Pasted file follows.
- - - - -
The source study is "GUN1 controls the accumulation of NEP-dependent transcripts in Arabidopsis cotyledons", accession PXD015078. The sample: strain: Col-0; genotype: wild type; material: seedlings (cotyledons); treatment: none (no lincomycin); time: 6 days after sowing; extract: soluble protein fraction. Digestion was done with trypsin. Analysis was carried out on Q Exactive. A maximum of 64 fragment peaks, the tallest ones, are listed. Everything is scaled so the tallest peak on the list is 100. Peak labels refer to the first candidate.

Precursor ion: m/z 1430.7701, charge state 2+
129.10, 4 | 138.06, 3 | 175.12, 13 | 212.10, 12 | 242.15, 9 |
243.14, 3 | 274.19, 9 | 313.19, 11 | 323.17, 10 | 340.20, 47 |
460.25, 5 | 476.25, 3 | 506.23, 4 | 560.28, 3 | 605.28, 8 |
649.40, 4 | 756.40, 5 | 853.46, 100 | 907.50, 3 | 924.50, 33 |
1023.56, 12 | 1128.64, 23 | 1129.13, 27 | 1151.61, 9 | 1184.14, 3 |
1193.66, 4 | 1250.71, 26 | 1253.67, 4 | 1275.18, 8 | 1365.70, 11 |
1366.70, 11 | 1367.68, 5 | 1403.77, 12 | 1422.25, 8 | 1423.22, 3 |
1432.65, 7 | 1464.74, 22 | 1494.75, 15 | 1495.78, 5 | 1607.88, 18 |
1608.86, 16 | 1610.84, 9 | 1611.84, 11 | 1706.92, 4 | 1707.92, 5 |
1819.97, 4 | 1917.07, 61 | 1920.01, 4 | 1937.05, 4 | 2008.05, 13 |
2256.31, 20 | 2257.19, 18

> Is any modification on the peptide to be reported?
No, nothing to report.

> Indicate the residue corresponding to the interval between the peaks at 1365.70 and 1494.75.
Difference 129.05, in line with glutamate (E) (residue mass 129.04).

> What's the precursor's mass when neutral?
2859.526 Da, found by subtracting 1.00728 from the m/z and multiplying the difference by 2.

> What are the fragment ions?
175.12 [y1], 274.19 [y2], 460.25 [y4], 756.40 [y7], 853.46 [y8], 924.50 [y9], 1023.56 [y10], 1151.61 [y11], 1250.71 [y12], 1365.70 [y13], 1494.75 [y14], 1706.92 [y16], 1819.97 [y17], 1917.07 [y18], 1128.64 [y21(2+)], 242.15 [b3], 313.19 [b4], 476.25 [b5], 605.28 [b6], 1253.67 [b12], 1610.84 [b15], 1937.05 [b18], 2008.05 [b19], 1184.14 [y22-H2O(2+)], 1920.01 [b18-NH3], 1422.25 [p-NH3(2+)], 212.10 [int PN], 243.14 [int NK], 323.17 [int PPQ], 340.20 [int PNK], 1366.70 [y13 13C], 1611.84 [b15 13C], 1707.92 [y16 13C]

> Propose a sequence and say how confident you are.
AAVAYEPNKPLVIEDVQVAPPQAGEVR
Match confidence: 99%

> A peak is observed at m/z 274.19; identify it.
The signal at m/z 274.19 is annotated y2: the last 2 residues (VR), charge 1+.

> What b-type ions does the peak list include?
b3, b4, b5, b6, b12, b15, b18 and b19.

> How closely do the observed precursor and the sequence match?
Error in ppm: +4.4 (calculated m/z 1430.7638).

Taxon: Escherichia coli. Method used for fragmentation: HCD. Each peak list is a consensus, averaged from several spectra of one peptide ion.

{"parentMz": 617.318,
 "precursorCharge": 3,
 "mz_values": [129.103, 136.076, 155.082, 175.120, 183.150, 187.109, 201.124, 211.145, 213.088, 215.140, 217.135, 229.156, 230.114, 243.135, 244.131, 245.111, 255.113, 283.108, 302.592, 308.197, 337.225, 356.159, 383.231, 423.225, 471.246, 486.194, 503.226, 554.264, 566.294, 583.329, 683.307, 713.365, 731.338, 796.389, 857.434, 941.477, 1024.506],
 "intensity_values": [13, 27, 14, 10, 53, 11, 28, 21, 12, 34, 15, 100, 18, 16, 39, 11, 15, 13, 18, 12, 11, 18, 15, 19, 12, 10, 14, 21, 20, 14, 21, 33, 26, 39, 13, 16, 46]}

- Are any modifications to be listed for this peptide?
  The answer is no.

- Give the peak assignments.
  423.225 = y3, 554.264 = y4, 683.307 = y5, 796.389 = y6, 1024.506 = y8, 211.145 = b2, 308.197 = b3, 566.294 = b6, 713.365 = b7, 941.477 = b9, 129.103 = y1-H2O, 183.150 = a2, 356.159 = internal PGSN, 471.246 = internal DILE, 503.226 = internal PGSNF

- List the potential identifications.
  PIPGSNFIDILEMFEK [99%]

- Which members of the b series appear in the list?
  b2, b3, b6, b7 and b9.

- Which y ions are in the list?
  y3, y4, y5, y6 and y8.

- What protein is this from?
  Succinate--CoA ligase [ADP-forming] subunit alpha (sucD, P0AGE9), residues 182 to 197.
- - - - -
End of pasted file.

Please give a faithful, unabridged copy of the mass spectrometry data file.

The source study is "GUN1 controls the accumulation of NEP-dependent transcripts in Arabidopsis cotyledons", accession PXD015078. The sample: strain: Col-0; genotype: wild type; material: seedlings (cotyledons); treatment: none (no lincomycin); time: 6 days after sowing; extract: soluble protein fraction. Digestion was done with trypsin. Analysis was carried out on Q Exactive. A maximum of 64 fragment peaks, the tallest ones, are listed. Everything is scaled so the tallest peak on the list is 100. Peak labels refer to the first candidate.

Precursor ion: m/z 1430.7701, charge state 2+
129.10, 4 | 138.06, 3 | 175.12, 13 | 212.10, 12 | 242.15, 9 |
243.14, 3 | 274.19, 9 | 313.19, 11 | 323.17, 10 | 340.20, 47 |
460.25, 5 | 476.25, 3 | 506.23, 4 | 560.28, 3 | 605.28, 8 |
649.40, 4 | 756.40, 5 | 853.46, 100 | 907.50, 3 | 924.50, 33 |
1023.56, 12 | 1128.64, 23 | 1129.13, 27 | 1151.61, 9 | 1184.14, 3 |
1193.66, 4 | 1250.71, 26 | 1253.67, 4 | 1275.18, 8 | 1365.70, 11 |
1366.70, 11 | 1367.68, 5 | 1403.77, 12 | 1422.25, 8 | 1423.22, 3 |
1432.65, 7 | 1464.74, 22 | 1494.75, 15 | 1495.78, 5 | 1607.88, 18 |
1608.86, 16 | 1610.84, 9 | 1611.84, 11 | 1706.92, 4 | 1707.92, 5 |
1819.97, 4 | 1917.07, 61 | 1920.01, 4 | 1937.05, 4 | 2008.05, 13 |
2256.31, 20 | 2257.19, 18

> Is any modification on the peptide to be reported?
No, nothing to report.

> Indicate the residue corresponding to the interval between the peaks at 1365.70 and 1494.75.
Difference 129.05, in line with glutamate (E) (residue mass 129.04).

> What's the precursor's mass when neutral?
2859.526 Da, found by subtracting 1.00728 from the m/z and multiplying the difference by 2.

> What are the fragment ions?
175.12 [y1], 274.19 [y2], 460.25 [y4], 756.40 [y7], 853.46 [y8], 924.50 [y9], 1023.56 [y10], 1151.61 [y11], 1250.71 [y12], 1365.70 [y13], 1494.75 [y14], 1706.92 [y16], 1819.97 [y17], 1917.07 [y18], 1128.64 [y21(2+)], 242.15 [b3], 313.19 [b4], 476.25 [b5], 605.28 [b6], 1253.67 [b12], 1610.84 [b15], 1937.05 [b18], 2008.05 [b19], 1184.14 [y22-H2O(2+)], 1920.01 [b18-NH3], 1422.25 [p-NH3(2+)], 212.10 [int PN], 243.14 [int NK], 323.17 [int PPQ], 340.20 [int PNK], 1366.70 [y13 13C], 1611.84 [b15 13C], 1707.92 [y16 13C]

> Propose a sequence and say how confident you are.
AAVAYEPNKPLVIEDVQVAPPQAGEVR
Match confidence: 99%

> A peak is observed at m/z 274.19; identify it.
The signal at m/z 274.19 is annotated y2: the last 2 residues (VR), charge 1+.

> What b-type ions does the peak list include?
b3, b4, b5, b6, b12, b15, b18 and b19.

> How closely do the observed precursor and the sequence match?
Error in ppm: +4.4 (calculated m/z 1430.7638).

Taxon: Escherichia coli. Method used for fragmentation: HCD. Each peak list is a consensus, averaged from several spectra of one peptide ion.

{"parentMz": 617.318,
 "precursorCharge": 3,
 "mz_values": [129.103, 136.076, 155.082, 175.120, 183.150, 187.109, 201.124, 211.145, 213.088, 215.140, 217.135, 229.156, 230.114, 243.135, 244.131, 245.111, 255.113, 283.108, 302.592, 308.197, 337.225, 356.159, 383.231, 423.225, 471.246, 486.194, 503.226, 554.264, 566.294, 583.329, 683.307, 713.365, 731.338, 796.389, 857.434, 941.477, 1024.506],
 "intensity_values": [13, 27, 14, 10, 53, 11, 28, 21, 12, 34, 15, 100, 18, 16, 39, 11, 15, 13, 18, 12, 11, 18, 15, 19, 12, 10, 14, 21, 20, 14, 21, 33, 26, 39, 13, 16, 46]}

- Are any modifications to be listed for this peptide?
  The answer is no.

- Give the peak assignments.
  423.225 = y3, 554.264 = y4, 683.307 = y5, 796.389 = y6, 1024.506 = y8, 211.145 = b2, 308.197 = b3, 566.294 = b6, 713.365 = b7, 941.477 = b9, 129.103 = y1-H2O, 183.150 = a2, 356.159 = internal PGSN, 471.246 = internal DILE, 503.226 = internal PGSNF

- List the potential identifications.
  PIPGSNFIDILEMFEK [99%]

- Which members of the b series appear in the list?
  b2, b3, b6, b7 and b9.

- Which y ions are in the list?
  y3, y4, y5, y6 and y8.

- What protein is this from?
  Succinate--CoA ligase [ADP-forming] subunit alpha (sucD, P0AGE9), residues 182 to 197.